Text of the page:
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New Strike Laws Announced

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A ‘perfect storm’ of factors have come together to mobilise unions and staff to participate in industrial action. The General Secretary of the Trade Union Congress, Paul Nowak is reported in December 2022 to have warned of a “rolling wave” of industrial action in 2023 with unions coordinating strikes on the same day.

In the wake of the disruption and anticipated continued strikes, the government has introduced a new bill intended to ensure that vital public services will have to maintain a basic function and deliver minimum safety levels during industrial action.

Current requirements

The Trade Union and Labour Relations (Consolidation) Act 1992 provides statutory immunities which means that trade unions and individual workers can, in certain circumstances, organise industrial action without the risk of being subject to legal action from the employer provided that particular steps are taken

New proposed anti-strike law

Minimum safety levels will be set for fire, ambulance and rail services and the government will consult on the adequate level of coverage for these sectors, recognising that disruption to "blue light" services puts lives at immediate risk. The details on what minimum service levels look like for specific services will be consulted on by relevant government departments and set out in regulations. Minimum safety levels could include maintaining core service provision in emergency services and ensuring key transport, travel and trade routes do not completely shut down on strike days.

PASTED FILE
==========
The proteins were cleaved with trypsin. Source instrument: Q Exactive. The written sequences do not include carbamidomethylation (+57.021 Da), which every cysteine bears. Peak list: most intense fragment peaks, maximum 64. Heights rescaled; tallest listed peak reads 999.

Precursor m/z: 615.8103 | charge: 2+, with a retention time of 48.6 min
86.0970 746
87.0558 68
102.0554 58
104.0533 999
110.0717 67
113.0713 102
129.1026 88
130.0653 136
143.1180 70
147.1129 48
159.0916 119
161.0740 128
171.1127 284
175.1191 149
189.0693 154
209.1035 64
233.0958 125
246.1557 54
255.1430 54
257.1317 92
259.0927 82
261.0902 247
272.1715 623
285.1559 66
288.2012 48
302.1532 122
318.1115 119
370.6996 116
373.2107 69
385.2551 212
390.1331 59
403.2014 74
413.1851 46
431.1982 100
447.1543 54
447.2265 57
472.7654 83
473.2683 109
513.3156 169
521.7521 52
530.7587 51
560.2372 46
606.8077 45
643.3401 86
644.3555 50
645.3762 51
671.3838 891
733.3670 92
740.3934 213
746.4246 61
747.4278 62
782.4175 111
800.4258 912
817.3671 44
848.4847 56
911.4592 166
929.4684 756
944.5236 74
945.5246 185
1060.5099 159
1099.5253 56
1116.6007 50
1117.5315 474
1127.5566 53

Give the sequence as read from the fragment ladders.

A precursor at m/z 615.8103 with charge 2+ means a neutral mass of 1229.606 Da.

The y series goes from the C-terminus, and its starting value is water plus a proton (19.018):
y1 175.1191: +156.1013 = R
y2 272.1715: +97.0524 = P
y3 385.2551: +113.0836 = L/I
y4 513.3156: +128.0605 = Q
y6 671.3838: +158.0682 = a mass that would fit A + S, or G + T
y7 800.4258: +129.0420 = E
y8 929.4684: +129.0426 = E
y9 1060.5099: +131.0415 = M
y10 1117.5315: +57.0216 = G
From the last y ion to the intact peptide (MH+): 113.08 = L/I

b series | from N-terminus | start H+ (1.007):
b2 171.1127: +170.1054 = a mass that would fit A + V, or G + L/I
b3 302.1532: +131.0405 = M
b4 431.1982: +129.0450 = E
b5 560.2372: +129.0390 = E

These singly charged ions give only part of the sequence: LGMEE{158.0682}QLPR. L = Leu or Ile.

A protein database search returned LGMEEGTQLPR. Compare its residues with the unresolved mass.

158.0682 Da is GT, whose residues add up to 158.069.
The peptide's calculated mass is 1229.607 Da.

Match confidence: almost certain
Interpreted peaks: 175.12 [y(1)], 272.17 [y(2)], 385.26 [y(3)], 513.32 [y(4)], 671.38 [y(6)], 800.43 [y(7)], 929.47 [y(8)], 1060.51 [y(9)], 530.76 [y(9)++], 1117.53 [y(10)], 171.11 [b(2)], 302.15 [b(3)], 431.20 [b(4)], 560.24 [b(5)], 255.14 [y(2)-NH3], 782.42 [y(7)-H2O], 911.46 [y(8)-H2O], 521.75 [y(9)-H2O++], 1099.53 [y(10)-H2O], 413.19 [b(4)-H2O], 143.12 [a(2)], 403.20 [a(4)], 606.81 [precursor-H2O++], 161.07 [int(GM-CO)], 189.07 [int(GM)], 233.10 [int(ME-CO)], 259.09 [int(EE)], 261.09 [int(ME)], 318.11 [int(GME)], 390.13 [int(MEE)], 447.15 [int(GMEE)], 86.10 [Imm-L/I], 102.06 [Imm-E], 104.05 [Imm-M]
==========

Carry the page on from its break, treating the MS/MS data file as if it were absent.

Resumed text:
For the other sectors covered in the bill, which includes health services, education, nuclear decommissioning, other transport services and border security, the government expects to continue to reach voluntary agreements, and would only look to consult on minimum safety levels should these voluntary positions not be agreed.

Trade unions will be bound to follow the new laws and will risk an employer bringing an injunction to prevent the strike from taking place or seeking damages afterwards if they do not comply with their obligations. However, how quickly any proposed legislation comes into force remains to be seen with the unions stating that they will challenge the government's proposals.

This article is for general guidance only. It provides useful information in a concise form. Action should not be taken without obtaining specific legal advice.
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    Written by Ruth Everitt